Here’s some NASA footage from the cameras at the launchpad
Those are both dramatic, but the actual rocket launch and explosion aren’t very visible in either one due to the brightness overload (I am sure there’s a technical term for that, but I don’t know what it is).
Both the official NASA video and the other press site video (NSFW if played at volume due to repeated and understandable swearing) give a much clearer view of what happened–rocket goes up, stalls at about 6 seconds, and falls back to the launch pad.
Running for cover… into a tent?
The brightness is a killer of the recording. It would be better to have the footage in HDR. There is e.g. an experimental welding helmet with two cameras per eye that fuse the frames to one HDR frame and achieve available contrast of 100,000,000:1.
Such things would be great for rocket launches.
That’ll buff right out.
We really do need to be more creative with expressions of awe than “Oh God” repeated over and over (interspersed with various expletives and the occasional “My”).
That’s quite a video.
Something about humanity, perhaps.
Presumably you won’t accept fracking or frelling either, because of their oft-associated holiness?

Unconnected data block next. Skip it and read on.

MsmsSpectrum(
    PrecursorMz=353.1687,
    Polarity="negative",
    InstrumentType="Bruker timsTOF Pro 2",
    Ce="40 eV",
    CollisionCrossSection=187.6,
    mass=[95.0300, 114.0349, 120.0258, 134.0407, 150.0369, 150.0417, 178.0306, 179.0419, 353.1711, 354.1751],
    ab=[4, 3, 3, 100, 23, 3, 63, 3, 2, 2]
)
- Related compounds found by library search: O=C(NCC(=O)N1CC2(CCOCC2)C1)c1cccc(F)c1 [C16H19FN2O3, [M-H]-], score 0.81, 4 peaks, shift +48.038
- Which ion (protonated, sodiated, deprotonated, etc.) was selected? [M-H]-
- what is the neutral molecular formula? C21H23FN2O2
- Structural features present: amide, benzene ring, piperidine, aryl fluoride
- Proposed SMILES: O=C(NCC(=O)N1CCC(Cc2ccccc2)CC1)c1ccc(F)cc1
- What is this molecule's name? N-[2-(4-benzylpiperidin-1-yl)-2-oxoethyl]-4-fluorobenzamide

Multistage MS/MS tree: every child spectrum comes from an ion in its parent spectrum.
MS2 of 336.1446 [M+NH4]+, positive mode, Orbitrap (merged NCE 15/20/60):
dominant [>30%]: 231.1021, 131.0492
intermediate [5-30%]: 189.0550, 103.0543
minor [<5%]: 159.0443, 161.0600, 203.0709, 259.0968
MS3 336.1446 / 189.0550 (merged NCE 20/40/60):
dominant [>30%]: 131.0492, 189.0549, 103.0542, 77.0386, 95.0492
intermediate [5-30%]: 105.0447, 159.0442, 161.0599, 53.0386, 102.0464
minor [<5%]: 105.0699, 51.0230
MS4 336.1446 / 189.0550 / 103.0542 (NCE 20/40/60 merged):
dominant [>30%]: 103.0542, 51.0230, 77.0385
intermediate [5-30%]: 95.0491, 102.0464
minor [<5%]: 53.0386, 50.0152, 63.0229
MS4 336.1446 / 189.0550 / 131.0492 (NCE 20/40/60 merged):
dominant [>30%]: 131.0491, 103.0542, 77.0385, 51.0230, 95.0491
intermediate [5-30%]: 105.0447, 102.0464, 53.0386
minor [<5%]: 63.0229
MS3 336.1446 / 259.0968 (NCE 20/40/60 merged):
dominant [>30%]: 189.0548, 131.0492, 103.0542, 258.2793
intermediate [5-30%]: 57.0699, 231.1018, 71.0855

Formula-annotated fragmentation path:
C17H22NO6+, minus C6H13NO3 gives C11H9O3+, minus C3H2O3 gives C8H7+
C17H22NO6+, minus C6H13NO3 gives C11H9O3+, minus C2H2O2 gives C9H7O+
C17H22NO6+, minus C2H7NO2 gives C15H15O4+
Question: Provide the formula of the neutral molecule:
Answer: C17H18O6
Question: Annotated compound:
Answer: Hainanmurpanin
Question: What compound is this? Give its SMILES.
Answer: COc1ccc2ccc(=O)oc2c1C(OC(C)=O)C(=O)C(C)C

Suit 1: “Man! Getting into space is expensive!”
Suit 2: “Hey! The Russians have some engines they aren’t using. Been sitting around for 40 years. Putin says he’ll do us a deal.”
Suit 1: “Didn’t those blow up every time the Russians used them?”
Suit 2: “Well sure! But aging makes wine get better. Why not rocket engines? Think of how much money we’ll save! Bonuses all around.”
To be fair, a rocket engine may explode not only because a problem with itself, but also because of a problem with the fuel feed (e.g. “pogoing”, the longitudal vibrations where the fuel flow gets modulated by the thrust-induced structure deformations and the whole system gets into resonance). Due to the overwhelming number of first stage engines, the N-1 rocket was a maze of piping worse than a Super Mario’s bad trip, with more resonance modes than a symphonic orchestra string section with a piano thrown in.
That said, the engines themselves could have a problem. Hopefully enough was left and enough instrumentation data was transmitted to reconstruct the mishap to its cause.
haha, my thoughts too.
Ha! It’s one of the things americans are known for worldwide. It’s like your only two words of surprise.
That blast really is the gift that keeps on giving; just when you thing stuff has stopped exploding, up it goes again, twice as big as before. Rather an expensive firework display though.
On the press release they said, “All the staff have been accounted for”. It put me in mind of the scene in Ice Station Zebra when Carpenter goes looking for his brother in the remains of the destroyed hut.
So, eleven reporters showed up for the event?
That’s about all I would expect to see for an unmanned supply launch for the ISS (ok, there was some other stuff in there too, but in the grand scheme of things, it’s not THAT exciting).
If they don’t have reporters who would get excited with even a routine rocket launch, they have wrong reporters for the sci/tech field.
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